If only confusing English/German words, compounds words, and learning German vocabulary  were the reasons for the struggles, that would be great!  But, there are three additional items that makes German very challenging….

1) German has the same 26 letter alphabet as English, however there are four other letters (called umlauts) that have no real pronunciation equivalent in English.  There are close ways to pronounce these as in English, but still there are slight differences.  The umlauts are:  ä, ö, ü, and ß.  And, in English, they are normally spelled out as ae, oe, ue, and ss, respectively.  (ß is technically not an umlaut, but I added here in the list).  And a letter like ‘i’ is pronounced as ‘e’ and ‘j’ is called ‘yot’, and ‘y’ is called ‘upselon’.  The word for ‘I’ as in ‘I am sick’, is ‘ich’.  One does not pronounce this as ‘ick’, but you stop short of the ‘k’ sound and just push air out (hard to describe it).  So, yeah, how one pronounces things is different….

2) In English, there are 3 articles (the, a, an), and they are not dependent on whether or not the word is masculine, feminine, or neuter.  The ‘the’ is a ‘the’!!!  But, not so in German!!  Each noun has its own article, which is either ‘der’, ‘die’, or ‘das’ based on whether the noun is masculine, feminine, or neuter.  How to tell the gender of the noun?  Well, there are general guidelines, but the key word there is ‘general’.  Also, the der, die, das, can change to dem, den, der based on whether the noun is used as the subject, direct object, or indirect object (nominative, accusative, or dative case).  Oh, and the fun does not stop there…oh, hell no!!!  The equivalent of the English ‘a’ and ‘an’ are ein, eine, einem, einer, einen – based on noun gender and case too.  And, lastly, this also impacts the ending of adjectives as well.  For instance ‘gut’ means ‘good’ in English, but one does not necessarily just say ‘gut buch’ or ‘good book’.  Depending on gender and case, it can be gute, gutes, guter, guten, gutem.  Now, granted once you know the gender and case, you can determine which to use, but this is a lot to remember versus English, where the the is a the.


3) German grammar:  Now, I like to think of myself as being fairly familiar with English grammar.  I irk inside when I hear someone say, ‘I speak good’ – when it is ‘I speak well’.  Also, in English, generally a sentence is structured with a subject, verb, direct object, indirect object.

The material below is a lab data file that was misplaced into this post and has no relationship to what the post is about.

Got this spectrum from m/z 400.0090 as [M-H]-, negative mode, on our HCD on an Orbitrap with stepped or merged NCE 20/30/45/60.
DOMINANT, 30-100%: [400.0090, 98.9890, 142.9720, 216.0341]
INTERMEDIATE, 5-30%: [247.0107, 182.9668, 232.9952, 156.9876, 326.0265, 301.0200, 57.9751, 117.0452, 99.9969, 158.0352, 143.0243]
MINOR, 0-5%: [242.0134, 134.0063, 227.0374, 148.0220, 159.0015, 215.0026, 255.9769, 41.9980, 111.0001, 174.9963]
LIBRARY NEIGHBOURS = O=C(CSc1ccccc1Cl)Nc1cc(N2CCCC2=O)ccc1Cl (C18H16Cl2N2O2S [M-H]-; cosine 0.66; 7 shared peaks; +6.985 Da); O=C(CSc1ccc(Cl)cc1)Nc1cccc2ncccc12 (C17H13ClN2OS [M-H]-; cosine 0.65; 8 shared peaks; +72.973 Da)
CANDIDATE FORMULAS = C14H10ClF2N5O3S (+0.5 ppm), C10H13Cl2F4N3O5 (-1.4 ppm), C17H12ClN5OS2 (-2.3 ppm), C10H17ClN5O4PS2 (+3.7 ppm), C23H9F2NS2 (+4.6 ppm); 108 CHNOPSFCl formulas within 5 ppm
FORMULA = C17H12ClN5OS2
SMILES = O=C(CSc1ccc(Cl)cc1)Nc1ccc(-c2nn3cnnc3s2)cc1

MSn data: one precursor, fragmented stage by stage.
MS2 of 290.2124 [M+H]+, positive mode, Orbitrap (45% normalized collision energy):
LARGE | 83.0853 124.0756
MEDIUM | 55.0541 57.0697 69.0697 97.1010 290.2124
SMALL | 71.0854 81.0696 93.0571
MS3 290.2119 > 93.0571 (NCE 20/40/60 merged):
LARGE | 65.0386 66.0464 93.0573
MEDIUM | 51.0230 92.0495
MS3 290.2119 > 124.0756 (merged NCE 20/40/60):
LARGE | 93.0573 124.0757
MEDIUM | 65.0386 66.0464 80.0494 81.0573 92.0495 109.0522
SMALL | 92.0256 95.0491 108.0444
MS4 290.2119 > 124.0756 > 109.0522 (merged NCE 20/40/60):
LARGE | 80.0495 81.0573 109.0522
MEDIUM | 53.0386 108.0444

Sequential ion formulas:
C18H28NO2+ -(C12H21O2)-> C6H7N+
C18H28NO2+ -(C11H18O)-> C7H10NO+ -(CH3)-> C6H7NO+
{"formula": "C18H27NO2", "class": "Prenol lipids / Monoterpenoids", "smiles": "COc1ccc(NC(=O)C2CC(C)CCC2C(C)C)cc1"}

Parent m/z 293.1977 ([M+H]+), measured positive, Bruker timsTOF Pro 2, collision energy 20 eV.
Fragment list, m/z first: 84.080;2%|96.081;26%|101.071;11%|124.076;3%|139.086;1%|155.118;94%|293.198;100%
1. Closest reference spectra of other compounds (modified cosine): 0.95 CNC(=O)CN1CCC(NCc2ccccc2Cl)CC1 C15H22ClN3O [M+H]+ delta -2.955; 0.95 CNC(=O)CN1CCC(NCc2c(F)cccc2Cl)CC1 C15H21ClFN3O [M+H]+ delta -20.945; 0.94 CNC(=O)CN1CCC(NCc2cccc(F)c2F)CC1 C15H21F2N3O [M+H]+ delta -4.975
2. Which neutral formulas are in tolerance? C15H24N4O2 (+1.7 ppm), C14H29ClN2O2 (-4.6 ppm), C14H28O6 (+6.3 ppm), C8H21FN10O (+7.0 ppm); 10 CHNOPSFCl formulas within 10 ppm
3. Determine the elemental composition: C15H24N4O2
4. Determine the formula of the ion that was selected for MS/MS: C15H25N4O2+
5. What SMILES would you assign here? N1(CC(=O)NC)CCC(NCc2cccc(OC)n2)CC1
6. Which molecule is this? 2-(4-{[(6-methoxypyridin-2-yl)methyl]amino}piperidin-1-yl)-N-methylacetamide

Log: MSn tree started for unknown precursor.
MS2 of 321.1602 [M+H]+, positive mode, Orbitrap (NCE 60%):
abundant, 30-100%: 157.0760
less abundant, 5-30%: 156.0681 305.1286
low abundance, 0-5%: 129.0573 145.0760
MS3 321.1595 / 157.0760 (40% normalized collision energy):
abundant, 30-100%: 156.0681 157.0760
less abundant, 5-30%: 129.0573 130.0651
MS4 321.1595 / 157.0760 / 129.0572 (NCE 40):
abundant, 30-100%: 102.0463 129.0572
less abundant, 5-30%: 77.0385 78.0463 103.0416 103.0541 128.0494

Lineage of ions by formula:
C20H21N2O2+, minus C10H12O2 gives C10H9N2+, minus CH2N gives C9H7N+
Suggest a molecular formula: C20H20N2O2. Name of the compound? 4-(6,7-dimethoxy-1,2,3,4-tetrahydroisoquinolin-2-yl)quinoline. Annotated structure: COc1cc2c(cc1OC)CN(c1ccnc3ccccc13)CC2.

Example:  I bought a book for  school.  I is the subject, bought is the verb, book is the direct object, and school the indirect object.  And, in English, order is rarely changed.  Look at the previous sentence, I started it with a conjunction, then an indirect object, next comes the subject  and verb.  Sometimes you can start a sentence with a verb, but in normal conversation, most people do not speak that way (it is subject, verb, object).  

Well, in German, it can be a bit dyslexic from English.  You have subject, verb, object.  But, then again, if you start the sentence with a word that means ‘because’ the order is subject, object, verb.  Example literally translated in English:  I love breakfast, because I eggs eat.   If you start with a word that means ‘therefore’, an example literal translation is:  I eat eggs, therefore have I eggs cook.  

But, no matter how much I may complain about how hard it is to learn German, what it takes is practice, unless you have the ability to quickly pick up language.  I can pick up dialects like if I visit home in North Carolina USA, my southern American English accent comes out.  A few weeks in New Jersey USA, I start looking for a phone to caul someone ova here.  And, any time in Montreal, Canada, I come away with a French accent.  But, learning German is coming slowly, and it just takes practice!  

Living in a different country, and learning a different language really gives me a great appreciation for those that have and are doing this.  But, that is the subject of another blog post.  

Danke für das Lesen und auf Wiedersehen

  1. A German once told me that the German language is the Lego of languages – because the words all stack together and build on top of each other.



    1. Great analogy! I do like that on German a word basically has one meaning, unlike English. There are multiple words to mean the same thing or one word that has multiple meanings